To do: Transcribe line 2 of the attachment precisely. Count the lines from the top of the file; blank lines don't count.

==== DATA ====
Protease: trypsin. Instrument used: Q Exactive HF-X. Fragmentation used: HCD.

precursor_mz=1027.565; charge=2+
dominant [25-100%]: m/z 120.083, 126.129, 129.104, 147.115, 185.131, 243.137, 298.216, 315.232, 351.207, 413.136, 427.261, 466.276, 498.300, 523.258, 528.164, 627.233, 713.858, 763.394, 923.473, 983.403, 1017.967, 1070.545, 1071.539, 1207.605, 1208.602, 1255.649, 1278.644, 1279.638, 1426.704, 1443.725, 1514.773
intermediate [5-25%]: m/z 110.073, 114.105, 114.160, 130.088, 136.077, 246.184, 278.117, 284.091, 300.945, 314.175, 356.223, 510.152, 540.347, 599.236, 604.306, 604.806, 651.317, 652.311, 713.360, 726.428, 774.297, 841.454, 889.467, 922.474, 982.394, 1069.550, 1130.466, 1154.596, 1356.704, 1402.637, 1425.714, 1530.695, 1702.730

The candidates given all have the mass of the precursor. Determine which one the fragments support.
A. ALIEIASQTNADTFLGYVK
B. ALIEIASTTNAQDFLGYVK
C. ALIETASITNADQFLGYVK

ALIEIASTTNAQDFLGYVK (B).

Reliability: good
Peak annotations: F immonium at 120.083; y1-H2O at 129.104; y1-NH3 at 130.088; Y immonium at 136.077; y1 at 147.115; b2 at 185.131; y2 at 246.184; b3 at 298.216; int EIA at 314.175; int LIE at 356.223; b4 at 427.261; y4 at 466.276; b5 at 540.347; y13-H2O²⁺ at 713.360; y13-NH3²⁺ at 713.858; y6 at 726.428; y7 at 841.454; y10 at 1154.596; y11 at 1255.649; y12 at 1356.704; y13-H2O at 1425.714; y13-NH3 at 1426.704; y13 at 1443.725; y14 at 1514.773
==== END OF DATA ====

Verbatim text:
precursor_mz=1027.565; charge=2+